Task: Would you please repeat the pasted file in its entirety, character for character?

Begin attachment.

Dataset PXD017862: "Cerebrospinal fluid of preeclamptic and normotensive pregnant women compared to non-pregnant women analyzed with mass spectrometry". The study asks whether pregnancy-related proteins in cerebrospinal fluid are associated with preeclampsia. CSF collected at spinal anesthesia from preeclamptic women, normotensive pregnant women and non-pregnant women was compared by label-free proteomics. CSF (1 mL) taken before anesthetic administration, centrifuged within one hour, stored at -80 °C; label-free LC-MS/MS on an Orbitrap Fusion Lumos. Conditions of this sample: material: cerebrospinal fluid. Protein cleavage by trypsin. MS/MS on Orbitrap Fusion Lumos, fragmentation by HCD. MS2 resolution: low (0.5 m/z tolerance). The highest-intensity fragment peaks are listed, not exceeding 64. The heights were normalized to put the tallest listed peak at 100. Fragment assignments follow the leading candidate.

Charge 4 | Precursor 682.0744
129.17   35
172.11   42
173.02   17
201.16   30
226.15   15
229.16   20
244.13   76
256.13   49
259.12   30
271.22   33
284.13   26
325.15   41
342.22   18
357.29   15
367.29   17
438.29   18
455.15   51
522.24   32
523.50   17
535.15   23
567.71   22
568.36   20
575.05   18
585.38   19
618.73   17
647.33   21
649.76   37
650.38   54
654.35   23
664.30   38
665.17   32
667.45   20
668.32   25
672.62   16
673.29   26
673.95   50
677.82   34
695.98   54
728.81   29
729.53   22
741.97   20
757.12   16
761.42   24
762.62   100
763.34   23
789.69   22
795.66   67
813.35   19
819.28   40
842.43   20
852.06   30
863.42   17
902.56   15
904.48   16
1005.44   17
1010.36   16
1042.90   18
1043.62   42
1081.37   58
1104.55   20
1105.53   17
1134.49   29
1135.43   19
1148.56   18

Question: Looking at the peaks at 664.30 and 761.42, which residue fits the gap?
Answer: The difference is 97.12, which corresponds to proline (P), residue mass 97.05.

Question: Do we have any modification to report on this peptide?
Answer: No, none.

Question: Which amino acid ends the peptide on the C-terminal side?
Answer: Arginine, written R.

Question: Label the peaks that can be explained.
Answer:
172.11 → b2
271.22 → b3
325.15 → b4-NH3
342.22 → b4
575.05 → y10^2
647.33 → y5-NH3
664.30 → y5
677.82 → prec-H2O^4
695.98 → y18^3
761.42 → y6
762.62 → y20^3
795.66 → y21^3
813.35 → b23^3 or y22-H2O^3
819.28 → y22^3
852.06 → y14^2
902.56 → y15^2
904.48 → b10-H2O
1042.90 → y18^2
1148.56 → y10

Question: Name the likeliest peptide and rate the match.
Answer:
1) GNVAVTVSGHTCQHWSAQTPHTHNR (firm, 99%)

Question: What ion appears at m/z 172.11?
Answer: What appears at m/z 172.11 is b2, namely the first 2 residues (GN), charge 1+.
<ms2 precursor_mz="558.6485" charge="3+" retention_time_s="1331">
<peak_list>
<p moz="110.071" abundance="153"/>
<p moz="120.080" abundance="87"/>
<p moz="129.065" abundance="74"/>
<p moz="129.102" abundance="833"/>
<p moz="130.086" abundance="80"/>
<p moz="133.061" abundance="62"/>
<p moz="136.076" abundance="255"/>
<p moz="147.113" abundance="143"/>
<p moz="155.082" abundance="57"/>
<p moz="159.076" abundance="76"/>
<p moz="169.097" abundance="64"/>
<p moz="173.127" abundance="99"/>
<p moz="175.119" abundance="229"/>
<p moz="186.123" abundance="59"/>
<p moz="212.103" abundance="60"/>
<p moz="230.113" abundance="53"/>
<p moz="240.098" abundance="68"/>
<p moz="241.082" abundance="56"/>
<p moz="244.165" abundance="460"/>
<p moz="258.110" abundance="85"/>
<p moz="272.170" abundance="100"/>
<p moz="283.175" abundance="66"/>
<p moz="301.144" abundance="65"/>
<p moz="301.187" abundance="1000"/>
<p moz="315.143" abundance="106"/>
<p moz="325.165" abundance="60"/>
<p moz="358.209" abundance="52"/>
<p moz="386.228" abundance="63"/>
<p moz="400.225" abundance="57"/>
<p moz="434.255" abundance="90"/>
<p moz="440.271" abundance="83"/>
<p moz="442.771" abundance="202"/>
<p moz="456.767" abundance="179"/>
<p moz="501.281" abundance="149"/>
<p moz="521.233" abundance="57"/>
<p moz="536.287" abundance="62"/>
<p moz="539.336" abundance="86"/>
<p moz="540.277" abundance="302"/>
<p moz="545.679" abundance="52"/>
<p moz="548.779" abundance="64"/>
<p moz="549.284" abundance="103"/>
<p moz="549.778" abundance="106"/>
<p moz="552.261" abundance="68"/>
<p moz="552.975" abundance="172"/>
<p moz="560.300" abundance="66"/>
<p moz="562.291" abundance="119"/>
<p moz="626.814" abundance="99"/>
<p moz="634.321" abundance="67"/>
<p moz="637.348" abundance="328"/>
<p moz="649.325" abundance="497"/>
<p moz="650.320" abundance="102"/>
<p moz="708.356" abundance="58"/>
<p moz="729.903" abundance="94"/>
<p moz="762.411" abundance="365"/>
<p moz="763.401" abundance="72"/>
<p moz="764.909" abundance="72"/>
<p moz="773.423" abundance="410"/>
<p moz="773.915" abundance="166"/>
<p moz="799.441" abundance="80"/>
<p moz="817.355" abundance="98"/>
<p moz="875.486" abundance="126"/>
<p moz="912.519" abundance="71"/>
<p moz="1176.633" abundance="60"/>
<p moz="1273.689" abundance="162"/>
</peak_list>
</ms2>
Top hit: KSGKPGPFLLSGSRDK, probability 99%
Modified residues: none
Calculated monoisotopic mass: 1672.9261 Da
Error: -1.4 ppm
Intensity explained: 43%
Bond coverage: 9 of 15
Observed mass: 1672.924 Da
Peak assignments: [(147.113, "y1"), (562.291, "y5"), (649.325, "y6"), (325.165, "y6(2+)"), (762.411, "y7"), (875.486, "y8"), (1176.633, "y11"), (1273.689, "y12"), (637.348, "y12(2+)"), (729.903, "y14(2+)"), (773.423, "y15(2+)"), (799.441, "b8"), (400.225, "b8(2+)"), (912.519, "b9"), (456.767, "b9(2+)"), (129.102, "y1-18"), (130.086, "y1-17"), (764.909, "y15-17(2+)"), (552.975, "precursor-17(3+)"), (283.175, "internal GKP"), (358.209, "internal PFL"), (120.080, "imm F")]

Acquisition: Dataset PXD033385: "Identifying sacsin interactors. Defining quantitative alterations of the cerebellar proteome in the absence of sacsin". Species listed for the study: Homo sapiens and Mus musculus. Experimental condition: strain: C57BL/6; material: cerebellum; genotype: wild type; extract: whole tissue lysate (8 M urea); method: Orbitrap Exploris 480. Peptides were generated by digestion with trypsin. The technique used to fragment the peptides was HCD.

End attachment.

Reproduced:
Dataset PXD017862: "Cerebrospinal fluid of preeclamptic and normotensive pregnant women compared to non-pregnant women analyzed with mass spectrometry". The study asks whether pregnancy-related proteins in cerebrospinal fluid are associated with preeclampsia. CSF collected at spinal anesthesia from preeclamptic women, normotensive pregnant women and non-pregnant women was compared by label-free proteomics. CSF (1 mL) taken before anesthetic administration, centrifuged within one hour, stored at -80 °C; label-free LC-MS/MS on an Orbitrap Fusion Lumos. Conditions of this sample: material: cerebrospinal fluid. Protein cleavage by trypsin. MS/MS on Orbitrap Fusion Lumos, fragmentation by HCD. MS2 resolution: low (0.5 m/z tolerance). The highest-intensity fragment peaks are listed, not exceeding 64. The heights were normalized to put the tallest listed peak at 100. Fragment assignments follow the leading candidate.

Charge 4 | Precursor 682.0744
129.17   35
172.11   42
173.02   17
201.16   30
226.15   15
229.16   20
244.13   76
256.13   49
259.12   30
271.22   33
284.13   26
325.15   41
342.22   18
357.29   15
367.29   17
438.29   18
455.15   51
522.24   32
523.50   17
535.15   23
567.71   22
568.36   20
575.05   18
585.38   19
618.73   17
647.33   21
649.76   37
650.38   54
654.35   23
664.30   38
665.17   32
667.45   20
668.32   25
672.62   16
673.29   26
673.95   50
677.82   34
695.98   54
728.81   29
729.53   22
741.97   20
757.12   16
761.42   24
762.62   100
763.34   23
789.69   22
795.66   67
813.35   19
819.28   40
842.43   20
852.06   30
863.42   17
902.56   15
904.48   16
1005.44   17
1010.36   16
1042.90   18
1043.62   42
1081.37   58
1104.55   20
1105.53   17
1134.49   29
1135.43   19
1148.56   18

Question: Looking at the peaks at 664.30 and 761.42, which residue fits the gap?
Answer: The difference is 97.12, which corresponds to proline (P), residue mass 97.05.

Question: Do we have any modification to report on this peptide?
Answer: No, none.

Question: Which amino acid ends the peptide on the C-terminal side?
Answer: Arginine, written R.

Question: Label the peaks that can be explained.
Answer:
172.11 → b2
271.22 → b3
325.15 → b4-NH3
342.22 → b4
575.05 → y10^2
647.33 → y5-NH3
664.30 → y5
677.82 → prec-H2O^4
695.98 → y18^3
761.42 → y6
762.62 → y20^3
795.66 → y21^3
813.35 → b23^3 or y22-H2O^3
819.28 → y22^3
852.06 → y14^2
902.56 → y15^2
904.48 → b10-H2O
1042.90 → y18^2
1148.56 → y10

Question: Name the likeliest peptide and rate the match.
Answer:
1) GNVAVTVSGHTCQHWSAQTPHTHNR (firm, 99%)

Question: What ion appears at m/z 172.11?
Answer: What appears at m/z 172.11 is b2, namely the first 2 residues (GN), charge 1+.
<ms2 precursor_mz="558.6485" charge="3+" retention_time_s="1331">
<peak_list>
<p moz="110.071" abundance="153"/>
<p moz="120.080" abundance="87"/>
<p moz="129.065" abundance="74"/>
<p moz="129.102" abundance="833"/>
<p moz="130.086" abundance="80"/>
<p moz="133.061" abundance="62"/>
<p moz="136.076" abundance="255"/>
<p moz="147.113" abundance="143"/>
<p moz="155.082" abundance="57"/>
<p moz="159.076" abundance="76"/>
<p moz="169.097" abundance="64"/>
<p moz="173.127" abundance="99"/>
<p moz="175.119" abundance="229"/>
<p moz="186.123" abundance="59"/>
<p moz="212.103" abundance="60"/>
<p moz="230.113" abundance="53"/>
<p moz="240.098" abundance="68"/>
<p moz="241.082" abundance="56"/>
<p moz="244.165" abundance="460"/>
<p moz="258.110" abundance="85"/>
<p moz="272.170" abundance="100"/>
<p moz="283.175" abundance="66"/>
<p moz="301.144" abundance="65"/>
<p moz="301.187" abundance="1000"/>
<p moz="315.143" abundance="106"/>
<p moz="325.165" abundance="60"/>
<p moz="358.209" abundance="52"/>
<p moz="386.228" abundance="63"/>
<p moz="400.225" abundance="57"/>
<p moz="434.255" abundance="90"/>
<p moz="440.271" abundance="83"/>
<p moz="442.771" abundance="202"/>
<p moz="456.767" abundance="179"/>
<p moz="501.281" abundance="149"/>
<p moz="521.233" abundance="57"/>
<p moz="536.287" abundance="62"/>
<p moz="539.336" abundance="86"/>
<p moz="540.277" abundance="302"/>
<p moz="545.679" abundance="52"/>
<p moz="548.779" abundance="64"/>
<p moz="549.284" abundance="103"/>
<p moz="549.778" abundance="106"/>
<p moz="552.261" abundance="68"/>
<p moz="552.975" abundance="172"/>
<p moz="560.300" abundance="66"/>
<p moz="562.291" abundance="119"/>
<p moz="626.814" abundance="99"/>
<p moz="634.321" abundance="67"/>
<p moz="637.348" abundance="328"/>
<p moz="649.325" abundance="497"/>
<p moz="650.320" abundance="102"/>
<p moz="708.356" abundance="58"/>
<p moz="729.903" abundance="94"/>
<p moz="762.411" abundance="365"/>
<p moz="763.401" abundance="72"/>
<p moz="764.909" abundance="72"/>
<p moz="773.423" abundance="410"/>
<p moz="773.915" abundance="166"/>
<p moz="799.441" abundance="80"/>
<p moz="817.355" abundance="98"/>
<p moz="875.486" abundance="126"/>
<p moz="912.519" abundance="71"/>
<p moz="1176.633" abundance="60"/>
<p moz="1273.689" abundance="162"/>
</peak_list>
</ms2>
Top hit: KSGKPGPFLLSGSRDK, probability 99%
Modified residues: none
Calculated monoisotopic mass: 1672.9261 Da
Error: -1.4 ppm
Intensity explained: 43%
Bond coverage: 9 of 15
Observed mass: 1672.924 Da
Peak assignments: [(147.113, "y1"), (562.291, "y5"), (649.325, "y6"), (325.165, "y6(2+)"), (762.411, "y7"), (875.486, "y8"), (1176.633, "y11"), (1273.689, "y12"), (637.348, "y12(2+)"), (729.903, "y14(2+)"), (773.423, "y15(2+)"), (799.441, "b8"), (400.225, "b8(2+)"), (912.519, "b9"), (456.767, "b9(2+)"), (129.102, "y1-18"), (130.086, "y1-17"), (764.909, "y15-17(2+)"), (552.975, "precursor-17(3+)"), (283.175, "internal GKP"), (358.209, "internal PFL"), (120.080, "imm F")]

Acquisition: Dataset PXD033385: "Identifying sacsin interactors. Defining quantitative alterations of the cerebellar proteome in the absence of sacsin". Species listed for the study: Homo sapiens and Mus musculus. Experimental condition: strain: C57BL/6; material: cerebellum; genotype: wild type; extract: whole tissue lysate (8 M urea); method: Orbitrap Exploris 480. Peptides were generated by digestion with trypsin. The technique used to fragment the peptides was HCD.